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TNF Gear, Inc. v. VF Outdoor, LLC

United States District Court, N.D. California

November 6, 2019

TNF GEAR, INC., Plaintiff,
v.
VF OUTDOOR, LLC, Defendant.

          ORDER CERTIFYING JUDGMENT AS TO TNF GEAR AND KL SPORT FOR REGISTRATION IN ANOTHER DISTRICT RE: DKT. NO. 109

          JACQUELINE SCOTT CORLEY UNITED STATES MAGISTRATE JUDGE

         William and Linda Vinci and TNF Gear, Inc., a Vermont corporation of which the Vincis are the sole shareholders, filed this civil action against VF Outdoor, LLC, which operates a division under the brand name “North Face.” VF Outdoor filed counterclaims against the Vincis and KL Sport Inc., TNF Gear's predecessor. The claims and counterclaims arose out of a business arrangement between the parties wherein TNF Gear acted as a reseller of The North Face merchandise.

         In July 2019, the Court granted VF Outdoor's motion for summary judgment and entered judgment in its favor on its breach of contract counterclaims. (Dkt. No. 98.) The Vincis and TNF Gear thereafter filed a notice of appeal and VF Outdoor filed the underlying motion to certify the judgment for registration for enforcement in another district. (Dkt. Nos. 103 & 109.) After the motion was filed, the Vincis filed a suggestion of bankruptcy indicating that they had filed a voluntary petition for relief under Chapter 7. (Dkt. No. 111.) The Court issued an order staying proceedings as to the Vincis under 11 U.S.C. § 362(a)(1) and ordering Plaintiffs to file a further statement if they contended that the bankruptcy stay extended to TNF Gear and KL Sport. (Dkt. No. 112.) Plaintiffs did not file anything further and did not oppose the underlying motion.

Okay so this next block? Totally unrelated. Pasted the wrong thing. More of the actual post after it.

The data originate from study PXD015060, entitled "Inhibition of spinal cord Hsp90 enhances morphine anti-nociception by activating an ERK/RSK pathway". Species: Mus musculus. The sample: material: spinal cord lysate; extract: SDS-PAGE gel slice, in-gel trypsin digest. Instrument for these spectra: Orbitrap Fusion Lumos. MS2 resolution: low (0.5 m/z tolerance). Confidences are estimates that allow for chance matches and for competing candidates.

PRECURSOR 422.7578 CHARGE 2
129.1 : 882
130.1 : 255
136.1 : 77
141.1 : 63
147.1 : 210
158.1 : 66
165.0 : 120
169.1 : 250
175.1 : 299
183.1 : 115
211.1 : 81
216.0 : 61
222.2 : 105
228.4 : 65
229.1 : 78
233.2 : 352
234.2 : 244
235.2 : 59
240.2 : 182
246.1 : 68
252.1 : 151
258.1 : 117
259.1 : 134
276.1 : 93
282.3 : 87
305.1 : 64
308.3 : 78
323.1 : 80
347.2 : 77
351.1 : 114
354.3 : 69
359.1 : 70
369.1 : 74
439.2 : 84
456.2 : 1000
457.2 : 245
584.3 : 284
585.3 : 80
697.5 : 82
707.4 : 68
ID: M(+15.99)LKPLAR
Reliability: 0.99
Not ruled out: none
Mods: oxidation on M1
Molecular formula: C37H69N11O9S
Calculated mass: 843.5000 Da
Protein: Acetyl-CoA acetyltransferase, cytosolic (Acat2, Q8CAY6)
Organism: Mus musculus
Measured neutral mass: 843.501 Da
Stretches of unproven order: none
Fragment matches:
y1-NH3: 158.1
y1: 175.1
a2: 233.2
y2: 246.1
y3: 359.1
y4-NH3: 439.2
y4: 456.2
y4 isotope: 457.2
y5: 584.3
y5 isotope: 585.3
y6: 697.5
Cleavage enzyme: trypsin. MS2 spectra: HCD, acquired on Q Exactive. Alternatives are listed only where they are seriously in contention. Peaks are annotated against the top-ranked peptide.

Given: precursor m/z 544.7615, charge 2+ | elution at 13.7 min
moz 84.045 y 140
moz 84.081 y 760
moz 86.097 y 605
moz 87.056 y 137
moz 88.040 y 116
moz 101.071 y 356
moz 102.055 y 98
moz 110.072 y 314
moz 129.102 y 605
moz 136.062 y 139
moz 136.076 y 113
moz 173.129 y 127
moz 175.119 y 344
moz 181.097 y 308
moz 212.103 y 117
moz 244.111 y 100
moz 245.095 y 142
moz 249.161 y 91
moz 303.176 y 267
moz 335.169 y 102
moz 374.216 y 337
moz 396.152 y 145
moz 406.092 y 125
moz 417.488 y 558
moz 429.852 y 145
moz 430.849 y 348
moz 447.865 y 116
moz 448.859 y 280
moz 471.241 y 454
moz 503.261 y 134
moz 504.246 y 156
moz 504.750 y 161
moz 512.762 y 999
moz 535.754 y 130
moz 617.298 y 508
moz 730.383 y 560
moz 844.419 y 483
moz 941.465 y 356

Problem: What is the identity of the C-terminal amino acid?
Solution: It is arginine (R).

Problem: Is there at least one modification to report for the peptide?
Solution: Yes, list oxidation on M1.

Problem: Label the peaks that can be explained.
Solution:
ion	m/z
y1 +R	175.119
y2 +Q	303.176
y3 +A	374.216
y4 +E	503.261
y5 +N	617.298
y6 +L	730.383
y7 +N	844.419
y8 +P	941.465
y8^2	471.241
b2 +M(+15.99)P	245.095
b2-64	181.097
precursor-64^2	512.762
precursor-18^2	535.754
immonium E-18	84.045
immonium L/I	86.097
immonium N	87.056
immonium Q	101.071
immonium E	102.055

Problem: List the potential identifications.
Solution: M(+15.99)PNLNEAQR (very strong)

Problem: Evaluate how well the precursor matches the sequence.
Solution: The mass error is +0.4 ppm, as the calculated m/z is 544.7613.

Because VF Outdoor's motion was based on the contention that the Vincis have substantial assets in Vermont and proceedings as to the Vincis are stayed under Section 362(a)(1), the Court requested supplemental briefing regarding whether there was nonetheless good cause to grant the motion as to TNF Gear (and its predecessor KL Sport) given that VF Outdoor attests that neither has any assets from which it could collect. (Dkt. No. 113.) The Court has considered VF Outdoor's supplemental briefing, finds that there is good cause, and GRANTS the motion to certify the Court's judgment for registration for enforcement in another district under 28 U.S.C. § 1963.

         DISCUSSION

         Generally, a judgment becomes final and enforceable ten days after judgment is entered. Fed.R.Civ.P. 62(a). At that time, a prevailing party is entitled to execute upon a judgment. See Columbia Pictures Television, Inc. v. Krypton Broad. of Birmingham, Inc., 259 F.3d 1186, 1197 (9th Cir. 2001). Where a party has filed an appeal, the judgment is only enforceable in the district in which it was rendered, unless the judgment is “registered” in another district by court order. Id. (citing 28 U.S.C. § 1963). The process for registering a judgment is set forth in 28 U.S.C. § 1963: